So I used my 2 barrels of compost/soil on the area.  It only came a 1/4" deep when spread around, but the soil under there is decent.  So if they root, they will grow.  Wildflowers are exactly that; "wild",  They don't depend on people spreading fertilizer and in fact usually don't want it. 

So I spread the meager compost/soil mix, scatterred the seeds, walked all over the surface (and using a flat rake to also press down), and then watered the area.  Once lightly, waited 10 minutes and did it a gain, and repeated. 

Why water before a light rain?  To settle the soil around the seeds.  There is less chance now of a rain causing the seeds to get washed into uneven pockets.

And I did it later than I should have.  The package instruction say they want 2 weeks before the first hard frost.  Well, we've already had a frost, but that was before I planted the seeds and the forecast is for at least 10 days without another freeze.  So I may get lucky...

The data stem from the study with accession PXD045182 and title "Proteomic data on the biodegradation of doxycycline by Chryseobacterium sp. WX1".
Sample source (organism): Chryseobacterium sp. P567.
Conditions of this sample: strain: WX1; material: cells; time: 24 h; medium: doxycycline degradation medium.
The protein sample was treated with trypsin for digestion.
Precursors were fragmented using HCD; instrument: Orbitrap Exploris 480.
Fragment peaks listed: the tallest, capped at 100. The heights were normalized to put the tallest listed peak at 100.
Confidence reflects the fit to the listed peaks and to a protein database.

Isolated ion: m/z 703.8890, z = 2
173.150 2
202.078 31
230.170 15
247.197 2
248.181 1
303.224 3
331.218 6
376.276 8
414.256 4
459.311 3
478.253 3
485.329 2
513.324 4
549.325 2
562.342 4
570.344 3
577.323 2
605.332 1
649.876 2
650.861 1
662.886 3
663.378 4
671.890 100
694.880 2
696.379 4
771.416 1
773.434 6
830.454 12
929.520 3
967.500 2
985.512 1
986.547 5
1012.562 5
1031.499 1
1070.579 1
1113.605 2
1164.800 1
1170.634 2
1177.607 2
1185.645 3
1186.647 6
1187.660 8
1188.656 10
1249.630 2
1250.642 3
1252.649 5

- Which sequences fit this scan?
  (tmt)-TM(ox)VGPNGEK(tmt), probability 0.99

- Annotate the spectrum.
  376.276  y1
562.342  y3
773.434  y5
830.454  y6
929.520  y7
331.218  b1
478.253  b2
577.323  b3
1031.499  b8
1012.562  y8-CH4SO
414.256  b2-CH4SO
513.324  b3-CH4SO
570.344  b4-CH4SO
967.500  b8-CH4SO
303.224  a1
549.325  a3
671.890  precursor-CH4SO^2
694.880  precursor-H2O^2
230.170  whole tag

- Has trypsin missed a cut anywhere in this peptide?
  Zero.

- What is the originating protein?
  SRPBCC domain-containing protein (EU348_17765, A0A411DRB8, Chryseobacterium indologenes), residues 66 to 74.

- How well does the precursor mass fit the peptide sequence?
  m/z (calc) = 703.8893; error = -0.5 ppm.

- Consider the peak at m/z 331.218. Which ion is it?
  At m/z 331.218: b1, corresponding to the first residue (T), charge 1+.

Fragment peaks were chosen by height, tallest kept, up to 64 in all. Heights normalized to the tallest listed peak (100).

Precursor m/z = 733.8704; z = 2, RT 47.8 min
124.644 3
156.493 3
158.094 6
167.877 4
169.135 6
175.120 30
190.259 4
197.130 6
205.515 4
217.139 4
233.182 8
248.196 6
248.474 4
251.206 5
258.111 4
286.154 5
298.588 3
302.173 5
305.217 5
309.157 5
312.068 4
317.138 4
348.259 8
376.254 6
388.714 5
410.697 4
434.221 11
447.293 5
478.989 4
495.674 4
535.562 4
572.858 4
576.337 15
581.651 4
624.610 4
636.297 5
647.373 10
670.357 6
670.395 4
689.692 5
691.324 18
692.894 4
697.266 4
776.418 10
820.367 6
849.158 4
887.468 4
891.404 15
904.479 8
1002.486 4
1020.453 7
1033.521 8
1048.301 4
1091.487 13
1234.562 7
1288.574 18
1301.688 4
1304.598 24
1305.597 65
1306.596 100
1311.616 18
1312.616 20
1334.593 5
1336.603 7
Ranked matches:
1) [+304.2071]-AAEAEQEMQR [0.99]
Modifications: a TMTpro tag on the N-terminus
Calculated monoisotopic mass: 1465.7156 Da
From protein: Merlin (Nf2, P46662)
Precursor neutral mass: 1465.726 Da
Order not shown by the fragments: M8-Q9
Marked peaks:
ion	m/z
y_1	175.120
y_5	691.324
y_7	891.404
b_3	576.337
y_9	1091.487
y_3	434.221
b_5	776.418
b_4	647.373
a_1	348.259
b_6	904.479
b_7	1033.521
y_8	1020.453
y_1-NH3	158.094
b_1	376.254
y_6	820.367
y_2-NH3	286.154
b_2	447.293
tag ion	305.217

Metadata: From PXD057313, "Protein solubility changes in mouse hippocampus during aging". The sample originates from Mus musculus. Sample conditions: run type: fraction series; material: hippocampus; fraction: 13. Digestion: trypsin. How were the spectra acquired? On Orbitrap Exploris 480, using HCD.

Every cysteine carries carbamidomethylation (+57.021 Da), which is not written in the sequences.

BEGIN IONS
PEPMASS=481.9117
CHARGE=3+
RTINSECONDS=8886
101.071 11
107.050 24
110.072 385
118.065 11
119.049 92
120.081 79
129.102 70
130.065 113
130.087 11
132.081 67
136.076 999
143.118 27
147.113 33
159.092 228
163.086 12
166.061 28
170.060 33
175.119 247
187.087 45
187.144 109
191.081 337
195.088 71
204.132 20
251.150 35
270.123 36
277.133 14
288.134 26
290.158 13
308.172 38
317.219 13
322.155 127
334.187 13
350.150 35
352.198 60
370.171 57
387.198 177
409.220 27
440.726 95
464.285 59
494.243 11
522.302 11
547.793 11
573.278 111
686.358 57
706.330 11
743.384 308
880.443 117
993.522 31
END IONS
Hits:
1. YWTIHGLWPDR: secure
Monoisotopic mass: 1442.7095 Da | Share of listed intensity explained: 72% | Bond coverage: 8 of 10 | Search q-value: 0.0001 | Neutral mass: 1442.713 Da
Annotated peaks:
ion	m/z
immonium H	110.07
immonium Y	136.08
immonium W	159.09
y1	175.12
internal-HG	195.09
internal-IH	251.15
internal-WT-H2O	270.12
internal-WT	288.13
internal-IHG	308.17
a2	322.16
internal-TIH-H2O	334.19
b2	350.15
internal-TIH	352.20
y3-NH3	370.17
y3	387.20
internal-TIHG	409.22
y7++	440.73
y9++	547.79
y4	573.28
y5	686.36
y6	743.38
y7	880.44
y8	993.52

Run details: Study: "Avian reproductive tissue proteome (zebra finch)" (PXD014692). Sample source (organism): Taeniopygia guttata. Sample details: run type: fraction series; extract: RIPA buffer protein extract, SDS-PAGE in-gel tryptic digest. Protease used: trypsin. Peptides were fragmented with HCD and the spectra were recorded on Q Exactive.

I'll know in a week to 10 days...

Friday, October 23, 2015

American Politics

Megen posted "What I don't understand is why politicians don't get it that voters want politicians to act in the best interests of the country in a manner that is consistent with the policy platform of the party that they represent. All this time and money wasted on attempting to score petty points while the big issues float on by is appalling."

I agree. In the US, people want politicians who agree with their most basic desires.  I personally object to such selfish  and biased opinions, but I recognize them as existing.

Personally, I think most voters are idiots.  Too many can't comprehend basic science like climate change and human evolution.  Some might even barely allow for gravity...  LOL!  It's partly religion (the percentage of atheists and agnostics here is ONLY about  15-20%). 

I find my country to be one of the dumbest population of citizens in the industrialized  world.  It drives me crazy sometimes.  On the other hand, as Winston Churchill once said, The Americans will do the right thing eventually.

Our political system is scatterred.  The 3 branches (legislature, judiciary, and executive) are constantly in contention.  Each has balanced powers.